Germans were shocked by their defeat in 1918. The military authorities who ran the German Empire during the last years of the war had not revealed to the public the extent of German reverses on the battlefield, and no fighting had taken place on German soil.
Between The World Wars
Two days before the armistice of November 11, 1918, the German Social Democrats proclaimed a republic. On July 31, 1919, this republic adopted a constitution drawn up by a national assembly at Weimar; it is therefore known as the Weimar Republic.
Mussolini gradually turned his premiership into a dictatorship. A month after coming to office he obtained dictatorial powers that were supposed to last only until the end of 1923. Although the constitution theoretically remained in force, Mussolini took over the administration.
Some Italians, supporting Gabriele d’Annunzio (18631938), seized the city of Fiume, which had not been awarded to Italy by the Treaty of London. D’Annunzio ran his own government in Fiume until the end of 1920.
In November 1920, when the Italian government signed the Treaty of Rapallo with Yugoslavia by which Fiume was to become a free city, Italian forces drove d’Annunzio out. But d’Annunzio’s techniques of force, haranguing of mobs from a balcony, straight-arm salute, black shirts, rhythmic cries, and plans for conquest inspired Benito Mussolini (1883-1945), founder of Italian fascism.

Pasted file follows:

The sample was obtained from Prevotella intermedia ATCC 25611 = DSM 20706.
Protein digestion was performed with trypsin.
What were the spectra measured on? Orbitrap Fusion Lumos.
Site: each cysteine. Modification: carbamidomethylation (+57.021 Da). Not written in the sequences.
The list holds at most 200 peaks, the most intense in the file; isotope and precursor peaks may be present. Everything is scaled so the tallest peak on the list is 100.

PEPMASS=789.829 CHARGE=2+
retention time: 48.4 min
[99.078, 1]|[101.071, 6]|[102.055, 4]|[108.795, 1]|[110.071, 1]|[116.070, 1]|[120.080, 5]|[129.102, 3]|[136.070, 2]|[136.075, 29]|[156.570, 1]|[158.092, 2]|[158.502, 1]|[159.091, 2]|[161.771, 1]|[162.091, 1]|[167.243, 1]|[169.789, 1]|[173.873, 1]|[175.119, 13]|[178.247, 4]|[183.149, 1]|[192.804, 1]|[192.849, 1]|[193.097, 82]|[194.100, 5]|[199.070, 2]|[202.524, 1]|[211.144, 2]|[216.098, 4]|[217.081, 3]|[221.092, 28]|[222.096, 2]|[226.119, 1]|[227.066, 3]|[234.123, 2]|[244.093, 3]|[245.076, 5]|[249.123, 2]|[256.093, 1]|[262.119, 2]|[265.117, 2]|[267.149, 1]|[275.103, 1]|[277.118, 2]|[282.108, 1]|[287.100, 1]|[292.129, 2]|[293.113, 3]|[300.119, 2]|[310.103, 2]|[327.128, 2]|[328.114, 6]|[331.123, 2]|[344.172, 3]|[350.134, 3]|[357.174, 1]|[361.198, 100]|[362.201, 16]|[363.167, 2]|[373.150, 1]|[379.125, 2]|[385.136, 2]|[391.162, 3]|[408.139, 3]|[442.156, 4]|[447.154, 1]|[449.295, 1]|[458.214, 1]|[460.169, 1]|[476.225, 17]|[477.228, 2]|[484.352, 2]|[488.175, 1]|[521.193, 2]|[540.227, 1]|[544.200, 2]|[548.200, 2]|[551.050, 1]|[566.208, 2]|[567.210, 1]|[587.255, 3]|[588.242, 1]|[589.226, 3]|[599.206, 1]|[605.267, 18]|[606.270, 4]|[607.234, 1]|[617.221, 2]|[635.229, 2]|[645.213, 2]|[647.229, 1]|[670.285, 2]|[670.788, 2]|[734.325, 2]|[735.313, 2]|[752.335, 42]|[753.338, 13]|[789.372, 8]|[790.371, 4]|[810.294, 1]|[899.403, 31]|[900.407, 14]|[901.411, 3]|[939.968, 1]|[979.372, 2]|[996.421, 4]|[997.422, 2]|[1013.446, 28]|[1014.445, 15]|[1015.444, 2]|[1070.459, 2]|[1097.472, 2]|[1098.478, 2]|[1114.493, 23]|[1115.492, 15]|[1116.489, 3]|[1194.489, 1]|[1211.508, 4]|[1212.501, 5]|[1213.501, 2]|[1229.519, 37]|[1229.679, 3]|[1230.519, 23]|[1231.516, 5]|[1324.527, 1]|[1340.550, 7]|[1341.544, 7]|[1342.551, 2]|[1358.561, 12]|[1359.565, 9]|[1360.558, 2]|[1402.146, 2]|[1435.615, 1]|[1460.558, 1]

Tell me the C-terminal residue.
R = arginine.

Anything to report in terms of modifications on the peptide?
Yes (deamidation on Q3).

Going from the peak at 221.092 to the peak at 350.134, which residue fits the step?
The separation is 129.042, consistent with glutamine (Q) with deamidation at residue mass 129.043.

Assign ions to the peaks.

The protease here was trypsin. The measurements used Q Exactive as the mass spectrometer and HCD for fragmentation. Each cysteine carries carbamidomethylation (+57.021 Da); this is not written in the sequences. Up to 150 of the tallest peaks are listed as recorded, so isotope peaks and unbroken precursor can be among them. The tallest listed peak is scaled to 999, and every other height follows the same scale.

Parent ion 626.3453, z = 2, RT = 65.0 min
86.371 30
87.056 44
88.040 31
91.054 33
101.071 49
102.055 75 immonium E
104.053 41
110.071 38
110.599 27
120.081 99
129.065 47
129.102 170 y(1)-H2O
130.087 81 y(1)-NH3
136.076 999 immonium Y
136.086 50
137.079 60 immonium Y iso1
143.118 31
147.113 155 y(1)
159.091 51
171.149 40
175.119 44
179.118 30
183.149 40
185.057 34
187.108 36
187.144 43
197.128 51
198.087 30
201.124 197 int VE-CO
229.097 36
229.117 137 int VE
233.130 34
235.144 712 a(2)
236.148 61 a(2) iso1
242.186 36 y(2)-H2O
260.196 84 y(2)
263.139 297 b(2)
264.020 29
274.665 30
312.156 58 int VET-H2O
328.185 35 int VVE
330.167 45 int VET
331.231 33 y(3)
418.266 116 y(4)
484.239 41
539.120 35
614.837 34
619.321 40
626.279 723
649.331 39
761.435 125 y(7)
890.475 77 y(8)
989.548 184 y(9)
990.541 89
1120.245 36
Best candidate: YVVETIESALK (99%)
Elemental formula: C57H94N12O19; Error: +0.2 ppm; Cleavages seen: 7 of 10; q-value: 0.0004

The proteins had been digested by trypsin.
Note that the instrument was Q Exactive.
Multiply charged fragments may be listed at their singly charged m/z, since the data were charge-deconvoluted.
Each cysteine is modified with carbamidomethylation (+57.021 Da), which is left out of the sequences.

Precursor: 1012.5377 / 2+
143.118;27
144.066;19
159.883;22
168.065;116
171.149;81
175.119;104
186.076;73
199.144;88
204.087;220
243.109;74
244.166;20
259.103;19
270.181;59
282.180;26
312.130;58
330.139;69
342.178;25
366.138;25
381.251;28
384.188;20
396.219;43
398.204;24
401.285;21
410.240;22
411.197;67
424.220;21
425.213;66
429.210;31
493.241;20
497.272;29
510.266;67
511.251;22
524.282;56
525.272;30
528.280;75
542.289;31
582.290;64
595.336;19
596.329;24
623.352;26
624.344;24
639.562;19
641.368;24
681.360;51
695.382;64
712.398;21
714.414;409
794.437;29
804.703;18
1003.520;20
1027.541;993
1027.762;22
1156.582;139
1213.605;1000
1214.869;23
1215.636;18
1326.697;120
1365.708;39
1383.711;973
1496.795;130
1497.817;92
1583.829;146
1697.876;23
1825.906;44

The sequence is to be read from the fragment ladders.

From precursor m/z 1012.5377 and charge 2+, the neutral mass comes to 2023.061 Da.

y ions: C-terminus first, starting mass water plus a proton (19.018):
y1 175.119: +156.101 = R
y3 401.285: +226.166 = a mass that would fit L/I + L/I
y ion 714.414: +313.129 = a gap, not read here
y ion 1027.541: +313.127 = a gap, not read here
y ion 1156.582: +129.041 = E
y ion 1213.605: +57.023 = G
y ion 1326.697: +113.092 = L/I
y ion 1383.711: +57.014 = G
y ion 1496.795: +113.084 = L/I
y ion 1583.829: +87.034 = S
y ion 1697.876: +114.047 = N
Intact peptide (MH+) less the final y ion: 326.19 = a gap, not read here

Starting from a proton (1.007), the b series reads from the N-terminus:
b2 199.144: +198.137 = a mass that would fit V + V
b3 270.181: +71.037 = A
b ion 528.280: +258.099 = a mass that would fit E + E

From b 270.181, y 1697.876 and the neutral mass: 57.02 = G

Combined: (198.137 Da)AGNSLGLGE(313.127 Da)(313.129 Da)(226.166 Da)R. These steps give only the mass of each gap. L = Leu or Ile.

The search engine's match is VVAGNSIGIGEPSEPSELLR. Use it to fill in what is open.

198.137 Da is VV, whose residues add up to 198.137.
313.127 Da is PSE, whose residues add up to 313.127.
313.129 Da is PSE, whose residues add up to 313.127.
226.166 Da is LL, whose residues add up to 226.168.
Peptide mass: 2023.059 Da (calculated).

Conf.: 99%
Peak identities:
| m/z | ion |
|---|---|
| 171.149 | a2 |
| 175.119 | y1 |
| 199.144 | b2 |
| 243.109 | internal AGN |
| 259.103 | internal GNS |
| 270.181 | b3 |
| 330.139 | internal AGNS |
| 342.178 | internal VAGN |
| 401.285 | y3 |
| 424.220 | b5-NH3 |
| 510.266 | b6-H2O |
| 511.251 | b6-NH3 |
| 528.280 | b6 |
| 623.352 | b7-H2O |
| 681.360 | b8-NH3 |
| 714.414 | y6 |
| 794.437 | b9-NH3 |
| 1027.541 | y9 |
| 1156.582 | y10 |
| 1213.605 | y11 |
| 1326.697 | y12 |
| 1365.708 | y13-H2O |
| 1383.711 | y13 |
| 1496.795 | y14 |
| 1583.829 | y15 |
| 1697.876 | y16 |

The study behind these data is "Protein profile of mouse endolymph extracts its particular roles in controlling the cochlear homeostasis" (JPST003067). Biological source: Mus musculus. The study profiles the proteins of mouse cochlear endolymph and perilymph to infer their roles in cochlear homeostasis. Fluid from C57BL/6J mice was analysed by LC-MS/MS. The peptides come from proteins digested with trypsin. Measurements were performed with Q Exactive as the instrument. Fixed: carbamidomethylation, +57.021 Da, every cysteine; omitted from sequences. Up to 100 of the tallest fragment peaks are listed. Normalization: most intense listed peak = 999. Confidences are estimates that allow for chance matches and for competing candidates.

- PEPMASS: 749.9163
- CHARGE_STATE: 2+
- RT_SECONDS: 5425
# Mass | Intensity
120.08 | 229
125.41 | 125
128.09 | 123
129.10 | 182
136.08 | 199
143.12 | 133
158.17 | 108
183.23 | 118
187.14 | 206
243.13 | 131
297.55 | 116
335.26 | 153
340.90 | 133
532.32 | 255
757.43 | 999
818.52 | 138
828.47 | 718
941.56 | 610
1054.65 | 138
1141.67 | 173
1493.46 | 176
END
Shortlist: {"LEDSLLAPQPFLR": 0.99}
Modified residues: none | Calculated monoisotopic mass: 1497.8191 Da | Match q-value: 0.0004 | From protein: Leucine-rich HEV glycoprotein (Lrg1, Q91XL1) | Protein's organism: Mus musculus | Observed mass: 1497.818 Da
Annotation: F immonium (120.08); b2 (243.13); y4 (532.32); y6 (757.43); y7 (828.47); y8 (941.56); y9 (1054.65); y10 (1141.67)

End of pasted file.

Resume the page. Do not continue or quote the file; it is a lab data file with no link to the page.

Although Italy was one of the victorious Allies, it finished World War I with a sense of defeat. Six hundred and fifty thousand Italians had been killed and a million wounded. Italian industry slumped immediately after the war, and within a few months 10 percent of the industrial workers were unemployed.
The Years Between World War I and World War II were marked more by movements to the extreme right than by movements to the extreme left, despite the Western democracies’ fear of Bolshevism. Beginning in the early 1920s a fascist regime took over in Italy and by the 1930s in Germany and Spain.